Abstract In the Gilded Age, new technologies fundamentally altered the design and function of the traditional 'great house' and the bathroom became a characteristic feature whose inclusion was associated with comfort, sophistication, and 'American-ness'. Despite its significance within Gilded Age architectural history, however, the bathroom has received little scholarly attention and rarely figures among other important spatial developments of the period, such as the ballroom and the library. Drawing extensively on period publications such as The Decorator and Furnisher and Country Life in America, this study will examine the emergence of the modern bathroom between ca. 1880 and ca. 1920, its design and decoration, and its influence on domestic planning and social interaction. It will focus on the mansion houses of America's elite classes, particularly those at Newport, Rhode Island, emphasizing their role as test beds for new technology and 'taste' and situating them within the larger narrative of Great House history on which they regularly drew.
Today, the bathroom constitutes one of the most indulgent and expensive aspects of luxury home building; it is a space for relaxation, rejuvenation, and ‘style’. Prior to about 1880, however, the bathroom as we understand it (generally en suite, with both toilet and bath) was virtually nonexistent, and not until the 1920s did it become a common feature of domestic design. Like so many things that are now taken for granted as standard aspects of household function—the refrigerated kitchen, the heated den—the plumbed private bathroom was an invention of the Gilded Age, and, more specifically, of the Gilded Age mansion house. (Though, like other innovations of the period, the modern bathroom was primarily a matter of practicality and was used in a variety of building types, it was in the mansions of the fabulously wealthy that it was introduced into the decorative canon of fashionable domesticity.) It was the epitome of American comfort and convenience, as Clive Aslet describes in his chapter on ‘The American-ness of the American Country House’, and constitutes one of the period’s most important and lasting contributions to domestic architecture. Why, then, has there been so little discussion of the Gilded Age bathroom?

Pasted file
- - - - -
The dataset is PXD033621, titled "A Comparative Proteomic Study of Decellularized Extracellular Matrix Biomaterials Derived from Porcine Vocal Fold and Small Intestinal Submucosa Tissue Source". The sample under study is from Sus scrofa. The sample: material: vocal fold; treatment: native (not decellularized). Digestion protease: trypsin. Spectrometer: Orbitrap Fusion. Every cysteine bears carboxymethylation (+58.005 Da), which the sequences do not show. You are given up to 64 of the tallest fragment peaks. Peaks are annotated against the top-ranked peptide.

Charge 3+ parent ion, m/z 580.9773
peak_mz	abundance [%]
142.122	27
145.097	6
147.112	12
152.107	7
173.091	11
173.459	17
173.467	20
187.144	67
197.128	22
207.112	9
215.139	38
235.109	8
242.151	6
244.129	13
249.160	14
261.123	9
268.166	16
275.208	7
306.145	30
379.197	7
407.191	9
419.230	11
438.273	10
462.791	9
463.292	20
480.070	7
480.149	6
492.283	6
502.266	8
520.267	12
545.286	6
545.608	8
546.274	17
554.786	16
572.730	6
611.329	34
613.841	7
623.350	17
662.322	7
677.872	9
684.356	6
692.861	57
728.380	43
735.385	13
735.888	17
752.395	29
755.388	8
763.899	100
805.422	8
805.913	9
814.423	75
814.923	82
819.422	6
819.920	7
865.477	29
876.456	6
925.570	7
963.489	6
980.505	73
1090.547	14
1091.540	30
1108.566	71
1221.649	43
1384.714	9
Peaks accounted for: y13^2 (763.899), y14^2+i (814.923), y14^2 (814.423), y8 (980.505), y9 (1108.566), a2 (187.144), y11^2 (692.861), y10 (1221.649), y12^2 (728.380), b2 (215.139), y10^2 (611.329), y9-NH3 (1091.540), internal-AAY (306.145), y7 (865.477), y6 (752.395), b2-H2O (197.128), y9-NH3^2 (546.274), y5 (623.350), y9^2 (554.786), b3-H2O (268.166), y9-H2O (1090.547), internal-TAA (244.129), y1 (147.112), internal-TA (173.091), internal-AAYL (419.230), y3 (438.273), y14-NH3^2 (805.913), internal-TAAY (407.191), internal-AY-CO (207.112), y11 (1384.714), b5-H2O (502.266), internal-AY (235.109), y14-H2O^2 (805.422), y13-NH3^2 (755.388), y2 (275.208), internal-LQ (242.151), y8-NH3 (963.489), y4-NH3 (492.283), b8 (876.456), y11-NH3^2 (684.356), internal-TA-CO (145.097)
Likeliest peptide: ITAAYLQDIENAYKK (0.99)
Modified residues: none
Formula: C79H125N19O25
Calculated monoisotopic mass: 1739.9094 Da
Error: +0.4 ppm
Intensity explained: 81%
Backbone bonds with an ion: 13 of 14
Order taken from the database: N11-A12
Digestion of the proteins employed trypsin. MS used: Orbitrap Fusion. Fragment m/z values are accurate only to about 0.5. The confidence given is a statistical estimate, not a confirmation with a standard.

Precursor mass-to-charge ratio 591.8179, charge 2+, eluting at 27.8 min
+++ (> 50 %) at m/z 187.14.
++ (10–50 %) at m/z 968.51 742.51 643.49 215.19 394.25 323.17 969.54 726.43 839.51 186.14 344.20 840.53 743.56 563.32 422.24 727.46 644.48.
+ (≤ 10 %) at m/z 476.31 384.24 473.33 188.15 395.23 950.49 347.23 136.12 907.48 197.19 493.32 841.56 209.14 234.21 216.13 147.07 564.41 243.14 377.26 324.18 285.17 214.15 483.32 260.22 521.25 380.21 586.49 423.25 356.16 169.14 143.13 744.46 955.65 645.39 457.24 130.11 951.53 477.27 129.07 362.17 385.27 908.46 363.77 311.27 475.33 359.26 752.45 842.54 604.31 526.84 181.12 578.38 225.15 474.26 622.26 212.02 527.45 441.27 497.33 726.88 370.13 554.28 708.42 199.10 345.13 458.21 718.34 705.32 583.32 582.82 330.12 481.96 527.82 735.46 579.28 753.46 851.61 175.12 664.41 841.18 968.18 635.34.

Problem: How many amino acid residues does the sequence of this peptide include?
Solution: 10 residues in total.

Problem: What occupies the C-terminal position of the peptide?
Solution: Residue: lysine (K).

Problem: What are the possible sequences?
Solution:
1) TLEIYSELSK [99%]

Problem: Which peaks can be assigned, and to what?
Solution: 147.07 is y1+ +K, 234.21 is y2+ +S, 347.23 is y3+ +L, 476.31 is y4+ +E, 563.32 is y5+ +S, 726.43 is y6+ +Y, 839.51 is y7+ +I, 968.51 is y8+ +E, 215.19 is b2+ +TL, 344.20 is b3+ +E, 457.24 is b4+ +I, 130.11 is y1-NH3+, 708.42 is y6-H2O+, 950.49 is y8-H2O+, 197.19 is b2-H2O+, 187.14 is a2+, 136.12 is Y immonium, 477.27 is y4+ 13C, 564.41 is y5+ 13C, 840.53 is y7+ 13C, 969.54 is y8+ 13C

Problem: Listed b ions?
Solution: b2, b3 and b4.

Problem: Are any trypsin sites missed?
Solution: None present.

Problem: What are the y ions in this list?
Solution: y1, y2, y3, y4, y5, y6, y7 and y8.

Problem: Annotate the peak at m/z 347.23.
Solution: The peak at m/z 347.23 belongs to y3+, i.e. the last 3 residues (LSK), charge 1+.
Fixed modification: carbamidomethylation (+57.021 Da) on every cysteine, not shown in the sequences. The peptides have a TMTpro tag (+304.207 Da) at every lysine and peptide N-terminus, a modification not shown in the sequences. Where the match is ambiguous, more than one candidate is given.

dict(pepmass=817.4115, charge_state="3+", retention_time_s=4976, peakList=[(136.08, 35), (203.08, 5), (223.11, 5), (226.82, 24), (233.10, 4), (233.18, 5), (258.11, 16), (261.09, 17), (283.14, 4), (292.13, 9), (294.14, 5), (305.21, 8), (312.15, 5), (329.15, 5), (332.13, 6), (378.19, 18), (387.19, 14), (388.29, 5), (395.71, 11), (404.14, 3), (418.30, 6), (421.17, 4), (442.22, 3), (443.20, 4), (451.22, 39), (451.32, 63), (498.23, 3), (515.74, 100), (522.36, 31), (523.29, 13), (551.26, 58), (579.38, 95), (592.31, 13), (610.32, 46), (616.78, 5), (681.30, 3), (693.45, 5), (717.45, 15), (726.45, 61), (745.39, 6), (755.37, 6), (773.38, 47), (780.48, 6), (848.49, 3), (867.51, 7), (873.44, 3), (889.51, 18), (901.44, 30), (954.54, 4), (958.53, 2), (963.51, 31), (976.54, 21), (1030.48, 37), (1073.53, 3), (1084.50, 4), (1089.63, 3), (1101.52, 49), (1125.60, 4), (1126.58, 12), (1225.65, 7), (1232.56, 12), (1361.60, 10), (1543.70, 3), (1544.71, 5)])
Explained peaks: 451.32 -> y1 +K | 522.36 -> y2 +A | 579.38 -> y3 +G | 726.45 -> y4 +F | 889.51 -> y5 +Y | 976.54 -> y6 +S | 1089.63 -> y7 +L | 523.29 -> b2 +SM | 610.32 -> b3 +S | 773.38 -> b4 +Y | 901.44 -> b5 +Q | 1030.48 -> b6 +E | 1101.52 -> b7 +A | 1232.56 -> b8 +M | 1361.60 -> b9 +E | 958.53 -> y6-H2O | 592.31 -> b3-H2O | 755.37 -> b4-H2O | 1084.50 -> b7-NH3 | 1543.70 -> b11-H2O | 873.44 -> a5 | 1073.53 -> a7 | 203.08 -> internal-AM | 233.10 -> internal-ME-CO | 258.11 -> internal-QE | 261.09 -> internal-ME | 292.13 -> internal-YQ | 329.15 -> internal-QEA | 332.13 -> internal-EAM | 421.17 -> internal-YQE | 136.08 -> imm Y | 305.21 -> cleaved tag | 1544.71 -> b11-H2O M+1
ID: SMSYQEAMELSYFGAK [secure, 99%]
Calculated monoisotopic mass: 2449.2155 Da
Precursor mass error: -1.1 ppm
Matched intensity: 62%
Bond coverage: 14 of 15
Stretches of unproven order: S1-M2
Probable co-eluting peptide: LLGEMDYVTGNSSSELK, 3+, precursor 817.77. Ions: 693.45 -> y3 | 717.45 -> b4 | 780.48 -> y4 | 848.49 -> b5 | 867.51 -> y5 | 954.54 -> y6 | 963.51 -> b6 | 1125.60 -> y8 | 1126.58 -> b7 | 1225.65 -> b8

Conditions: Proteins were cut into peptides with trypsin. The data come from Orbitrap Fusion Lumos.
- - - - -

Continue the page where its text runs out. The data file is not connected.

Broadly speaking, the problems surrounding the Gilded Age bathroom are those surrounding the Gilded Age as a whole, namely, the uncertain position of the Gilded Age within history (with one foot firmly in the past it neither conformed to nor rejected modern fashions or ideals, and has therefore defied that most convenient academic device which is categorization) and the lingering bias expressed in the language used to discuss it (‘gilded’, ‘robber baron’, ‘parvenu’-- even the more technical architectural ‘revival’ suggests a lack of originality). To these are added a historical tendency to avoid, especially in polite society, the topic of personal hygiene and a concomitant disregard for the bathroom as anything more than a utilitarian space. (In contemporary museum and heritage operations, bathrooms, along with kitchens and other service spaces, are often among the first to be sacrificed for other uses.)